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GWGAllisfan
I have cleaned the head fins, checked the fuel delivery, made sure the tank is full, so if we get any rain this week and the grass will grow, I will test it and see if there is any difference. By the way, North Georgia is very dry, we badly need rain.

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GWGAllisfan
Ok it finally rained enough for the grass to grow, so I tried the mower again, after checking fuel delivery, and fin cleaning. This time it ran for about 45 minutes before it began to miss. It never completely stalled, just ran really rough. Observations When I first started, choking it would make it run rich with black smoke, but when it began to run rough, the choke had no effect. Angle of the tractor seemed not to affect it. At one point I sprayed some water on the engine to see if evapourative cooling would help, inconclusive. There was air over the fins, I could feel it with my hand in front of the head. I was able to get through the rest of the grass and when I parked it I pulled the plug, which was black, but lighter around the electrode.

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Ketchamized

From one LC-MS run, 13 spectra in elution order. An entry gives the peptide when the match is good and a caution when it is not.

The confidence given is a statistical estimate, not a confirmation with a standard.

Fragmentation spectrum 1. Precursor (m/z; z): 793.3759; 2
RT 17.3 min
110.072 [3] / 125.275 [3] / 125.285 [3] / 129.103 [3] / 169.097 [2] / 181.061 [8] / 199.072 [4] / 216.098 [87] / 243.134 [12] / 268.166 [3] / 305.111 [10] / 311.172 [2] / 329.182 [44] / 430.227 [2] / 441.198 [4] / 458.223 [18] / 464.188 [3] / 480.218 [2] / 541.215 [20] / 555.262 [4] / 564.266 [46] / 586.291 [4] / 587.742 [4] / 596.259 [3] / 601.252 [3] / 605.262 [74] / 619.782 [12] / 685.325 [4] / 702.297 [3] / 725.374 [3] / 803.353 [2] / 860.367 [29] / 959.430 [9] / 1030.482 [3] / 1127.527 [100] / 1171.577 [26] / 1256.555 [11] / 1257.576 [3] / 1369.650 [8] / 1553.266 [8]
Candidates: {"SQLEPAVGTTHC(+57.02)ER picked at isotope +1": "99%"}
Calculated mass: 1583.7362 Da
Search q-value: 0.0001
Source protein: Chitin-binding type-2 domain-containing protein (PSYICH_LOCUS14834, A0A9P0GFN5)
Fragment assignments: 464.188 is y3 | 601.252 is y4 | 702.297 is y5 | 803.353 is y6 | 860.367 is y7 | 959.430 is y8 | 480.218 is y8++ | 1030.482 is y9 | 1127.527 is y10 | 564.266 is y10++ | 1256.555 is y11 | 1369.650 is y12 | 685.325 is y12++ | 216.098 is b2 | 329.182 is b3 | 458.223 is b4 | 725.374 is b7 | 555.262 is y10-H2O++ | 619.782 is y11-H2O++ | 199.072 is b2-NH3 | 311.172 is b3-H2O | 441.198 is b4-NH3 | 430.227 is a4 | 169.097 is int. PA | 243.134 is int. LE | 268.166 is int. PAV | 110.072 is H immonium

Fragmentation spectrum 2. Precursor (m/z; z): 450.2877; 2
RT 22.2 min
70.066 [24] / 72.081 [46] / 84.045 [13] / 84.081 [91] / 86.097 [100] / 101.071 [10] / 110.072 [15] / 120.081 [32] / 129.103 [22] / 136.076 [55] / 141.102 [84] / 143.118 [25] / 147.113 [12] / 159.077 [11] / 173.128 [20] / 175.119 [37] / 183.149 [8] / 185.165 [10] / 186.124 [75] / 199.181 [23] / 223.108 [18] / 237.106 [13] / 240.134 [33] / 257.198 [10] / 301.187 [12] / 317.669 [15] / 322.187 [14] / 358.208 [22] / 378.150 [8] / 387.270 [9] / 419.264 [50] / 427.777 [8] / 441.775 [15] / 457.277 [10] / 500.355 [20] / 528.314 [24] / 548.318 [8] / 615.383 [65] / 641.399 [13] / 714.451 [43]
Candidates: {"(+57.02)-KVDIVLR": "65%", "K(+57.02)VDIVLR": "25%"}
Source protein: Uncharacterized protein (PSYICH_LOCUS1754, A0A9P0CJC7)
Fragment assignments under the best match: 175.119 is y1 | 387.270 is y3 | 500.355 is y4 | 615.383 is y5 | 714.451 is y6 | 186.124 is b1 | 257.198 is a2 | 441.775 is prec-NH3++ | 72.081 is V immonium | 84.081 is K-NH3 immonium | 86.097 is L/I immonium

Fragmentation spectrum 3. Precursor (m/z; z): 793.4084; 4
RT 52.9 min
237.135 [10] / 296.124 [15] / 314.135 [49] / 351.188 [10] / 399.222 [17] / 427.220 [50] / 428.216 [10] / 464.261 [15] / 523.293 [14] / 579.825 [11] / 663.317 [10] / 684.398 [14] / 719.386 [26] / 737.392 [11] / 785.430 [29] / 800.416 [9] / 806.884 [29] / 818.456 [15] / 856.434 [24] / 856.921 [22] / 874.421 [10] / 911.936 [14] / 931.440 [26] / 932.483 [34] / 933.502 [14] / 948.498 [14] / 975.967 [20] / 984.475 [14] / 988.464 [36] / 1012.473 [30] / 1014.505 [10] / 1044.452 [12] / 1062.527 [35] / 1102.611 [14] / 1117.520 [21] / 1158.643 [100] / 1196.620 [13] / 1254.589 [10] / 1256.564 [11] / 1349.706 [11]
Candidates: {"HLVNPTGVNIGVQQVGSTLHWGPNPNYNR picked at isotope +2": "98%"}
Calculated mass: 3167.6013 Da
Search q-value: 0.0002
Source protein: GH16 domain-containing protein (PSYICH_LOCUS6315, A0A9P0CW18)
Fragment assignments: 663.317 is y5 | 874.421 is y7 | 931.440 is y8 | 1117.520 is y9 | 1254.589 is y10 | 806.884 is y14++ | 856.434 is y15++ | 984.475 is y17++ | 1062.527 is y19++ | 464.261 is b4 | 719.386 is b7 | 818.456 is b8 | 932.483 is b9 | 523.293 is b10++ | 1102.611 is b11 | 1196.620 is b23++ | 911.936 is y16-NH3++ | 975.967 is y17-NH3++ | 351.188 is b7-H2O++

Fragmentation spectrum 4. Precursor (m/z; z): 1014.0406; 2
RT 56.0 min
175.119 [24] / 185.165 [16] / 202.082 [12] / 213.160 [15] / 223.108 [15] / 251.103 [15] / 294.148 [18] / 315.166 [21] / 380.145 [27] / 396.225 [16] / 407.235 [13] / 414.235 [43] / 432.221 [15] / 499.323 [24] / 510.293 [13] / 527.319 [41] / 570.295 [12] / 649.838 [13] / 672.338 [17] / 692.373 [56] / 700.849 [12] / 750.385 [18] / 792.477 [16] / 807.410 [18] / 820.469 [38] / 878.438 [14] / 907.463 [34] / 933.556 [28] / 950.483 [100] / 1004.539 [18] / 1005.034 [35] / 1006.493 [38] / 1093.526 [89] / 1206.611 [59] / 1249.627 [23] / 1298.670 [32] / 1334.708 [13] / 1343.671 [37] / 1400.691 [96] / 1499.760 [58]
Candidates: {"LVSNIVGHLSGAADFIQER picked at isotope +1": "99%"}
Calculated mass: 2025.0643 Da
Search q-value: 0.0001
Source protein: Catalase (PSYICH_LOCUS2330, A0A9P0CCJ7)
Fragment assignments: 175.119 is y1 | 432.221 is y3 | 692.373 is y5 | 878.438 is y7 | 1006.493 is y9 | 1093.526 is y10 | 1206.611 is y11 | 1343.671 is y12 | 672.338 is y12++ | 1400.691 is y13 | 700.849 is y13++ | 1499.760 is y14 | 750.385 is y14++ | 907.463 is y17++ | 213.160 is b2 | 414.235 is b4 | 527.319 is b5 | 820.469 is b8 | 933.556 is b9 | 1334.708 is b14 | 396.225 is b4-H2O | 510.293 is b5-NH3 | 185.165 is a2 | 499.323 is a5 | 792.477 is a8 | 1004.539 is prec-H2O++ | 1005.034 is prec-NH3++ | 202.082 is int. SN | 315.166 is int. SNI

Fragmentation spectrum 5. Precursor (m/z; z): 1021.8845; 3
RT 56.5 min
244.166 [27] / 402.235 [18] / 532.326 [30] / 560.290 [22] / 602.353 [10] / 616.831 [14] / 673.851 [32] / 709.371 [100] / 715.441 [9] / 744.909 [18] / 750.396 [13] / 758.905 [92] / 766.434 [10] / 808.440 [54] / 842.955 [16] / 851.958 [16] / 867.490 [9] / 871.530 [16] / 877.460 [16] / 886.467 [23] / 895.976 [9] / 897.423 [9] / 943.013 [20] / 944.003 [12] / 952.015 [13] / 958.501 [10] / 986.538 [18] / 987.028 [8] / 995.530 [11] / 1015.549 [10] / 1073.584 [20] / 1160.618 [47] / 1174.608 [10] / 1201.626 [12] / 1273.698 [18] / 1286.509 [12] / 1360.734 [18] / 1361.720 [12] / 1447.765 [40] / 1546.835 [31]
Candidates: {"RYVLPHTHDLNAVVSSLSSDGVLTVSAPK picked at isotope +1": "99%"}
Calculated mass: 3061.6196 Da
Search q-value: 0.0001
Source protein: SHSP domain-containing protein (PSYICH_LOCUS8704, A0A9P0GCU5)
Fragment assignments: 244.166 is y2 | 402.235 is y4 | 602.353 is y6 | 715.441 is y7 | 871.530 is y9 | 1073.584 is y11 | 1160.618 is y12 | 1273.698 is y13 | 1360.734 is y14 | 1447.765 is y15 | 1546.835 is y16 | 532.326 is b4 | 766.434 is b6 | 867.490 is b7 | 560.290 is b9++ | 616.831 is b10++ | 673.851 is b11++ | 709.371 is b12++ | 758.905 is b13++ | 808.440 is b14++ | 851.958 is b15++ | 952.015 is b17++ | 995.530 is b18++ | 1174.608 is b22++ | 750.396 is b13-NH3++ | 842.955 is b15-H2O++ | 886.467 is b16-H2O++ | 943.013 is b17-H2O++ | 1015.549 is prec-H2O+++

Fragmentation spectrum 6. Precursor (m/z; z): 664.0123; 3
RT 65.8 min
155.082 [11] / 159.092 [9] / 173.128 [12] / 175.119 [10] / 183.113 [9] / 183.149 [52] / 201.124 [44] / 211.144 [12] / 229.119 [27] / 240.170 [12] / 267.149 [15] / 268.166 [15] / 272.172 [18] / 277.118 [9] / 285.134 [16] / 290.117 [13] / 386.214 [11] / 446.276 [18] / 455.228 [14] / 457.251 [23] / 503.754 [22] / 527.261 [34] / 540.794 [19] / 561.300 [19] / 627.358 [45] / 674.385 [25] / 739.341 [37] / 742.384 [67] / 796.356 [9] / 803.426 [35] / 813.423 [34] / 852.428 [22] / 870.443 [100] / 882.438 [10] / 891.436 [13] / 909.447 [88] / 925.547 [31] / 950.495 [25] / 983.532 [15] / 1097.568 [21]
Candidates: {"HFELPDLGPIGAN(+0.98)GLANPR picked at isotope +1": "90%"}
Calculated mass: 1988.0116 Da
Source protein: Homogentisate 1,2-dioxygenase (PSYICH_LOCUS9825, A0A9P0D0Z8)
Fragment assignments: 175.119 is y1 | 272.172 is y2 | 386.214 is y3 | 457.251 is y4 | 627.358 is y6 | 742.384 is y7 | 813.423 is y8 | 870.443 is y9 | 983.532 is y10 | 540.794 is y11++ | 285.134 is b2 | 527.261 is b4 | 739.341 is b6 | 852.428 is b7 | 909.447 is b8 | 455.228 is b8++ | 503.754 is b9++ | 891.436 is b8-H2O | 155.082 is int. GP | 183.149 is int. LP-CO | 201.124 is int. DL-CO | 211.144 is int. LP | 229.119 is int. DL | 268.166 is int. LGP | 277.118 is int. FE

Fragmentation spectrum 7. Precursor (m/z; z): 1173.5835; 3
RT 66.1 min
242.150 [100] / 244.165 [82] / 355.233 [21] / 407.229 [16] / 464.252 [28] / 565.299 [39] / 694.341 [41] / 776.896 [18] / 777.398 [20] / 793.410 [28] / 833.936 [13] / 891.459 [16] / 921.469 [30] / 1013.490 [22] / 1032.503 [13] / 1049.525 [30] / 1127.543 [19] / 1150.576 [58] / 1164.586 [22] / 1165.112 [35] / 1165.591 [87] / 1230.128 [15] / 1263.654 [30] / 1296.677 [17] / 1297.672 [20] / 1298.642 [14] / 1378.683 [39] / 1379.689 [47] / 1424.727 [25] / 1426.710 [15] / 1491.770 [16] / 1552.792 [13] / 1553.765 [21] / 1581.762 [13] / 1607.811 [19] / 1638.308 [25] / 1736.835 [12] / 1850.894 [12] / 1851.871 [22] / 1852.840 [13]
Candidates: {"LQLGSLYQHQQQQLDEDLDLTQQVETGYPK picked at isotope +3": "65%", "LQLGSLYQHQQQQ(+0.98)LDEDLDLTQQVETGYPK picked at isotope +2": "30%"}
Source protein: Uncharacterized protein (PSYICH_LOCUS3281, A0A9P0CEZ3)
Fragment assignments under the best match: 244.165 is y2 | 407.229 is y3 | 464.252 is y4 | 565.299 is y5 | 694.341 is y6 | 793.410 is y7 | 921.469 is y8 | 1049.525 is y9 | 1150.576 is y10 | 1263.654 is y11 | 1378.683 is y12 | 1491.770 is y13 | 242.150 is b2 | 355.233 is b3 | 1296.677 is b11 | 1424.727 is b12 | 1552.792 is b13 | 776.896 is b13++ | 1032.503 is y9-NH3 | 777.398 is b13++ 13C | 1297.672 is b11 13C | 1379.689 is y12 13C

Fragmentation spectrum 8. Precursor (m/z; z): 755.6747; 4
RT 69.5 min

GWGAllisfan, There is a plug chop test that you can do to determine what's wrong. Check this link out: http://faq.f650.com/FAQs/SparkPlugFAQ.htm#Plug%20Chop Usually, I do this with my mopeds and scooters. I'm not sure if it applies to tractors (Since they're 4-stroke engines) But I don't see why not... Basically, how to do it- buy a brand new plug in. Start the engine, rev it as high as you can, for 10-15 seconds, make it really hot. And while it's revved up, shut down the engine suddendly. This can be done by pulling the plug boot away or turning the key to 'off' position. Then immediately take the plug out while it's still hot. http://www.nightrider.com/biketech/spkplghnbook.htm The above link explains on how to look at plugs and determine what's wrong. According to your description, it sounds like your plug is oil fouled. Maybe when your engine gets hot, the seal becomes weaker and oil leaks into the crankcase and shuts down the engine. Too much oil, not enough gas? Or, there is too much oil in the engine and when it gets hot, the oil level increases, going over the 'spill proof' walls into the crankcase? This is based on my knowledge of the 2 stroke engines... I'm an expert on those, but 4 strokes, I'm still learning... So, whatever I just said may not apply. Then again, it may apply. Another thing I can think of- are your brakes adjusted properly? Transmission having a drag? What about the drive shaft? Anything rubbing against it? Bent? Starter/generator having a drag? That would put extra stress on the engine and cause it to overheat. Is your spark plug the right range for that engine? Is your governer set at 3,600 rpm's (factory setting) or is it set at higher rpm's? I read that the points has to be at a certain gap. I don't know what it is for yours, but when you rotate your engine, bring it to TDC. This can be done by turning by hand and when it feels at its peak, when it's hard to turn further- that's TDC. At that exact point, your points gap has to be at a certain gap. Mine's .015" Maybe your condensor is firing too hot. That's the best I can think of with my still learning knowledge but high common sense. Hope this helps. Best, Erick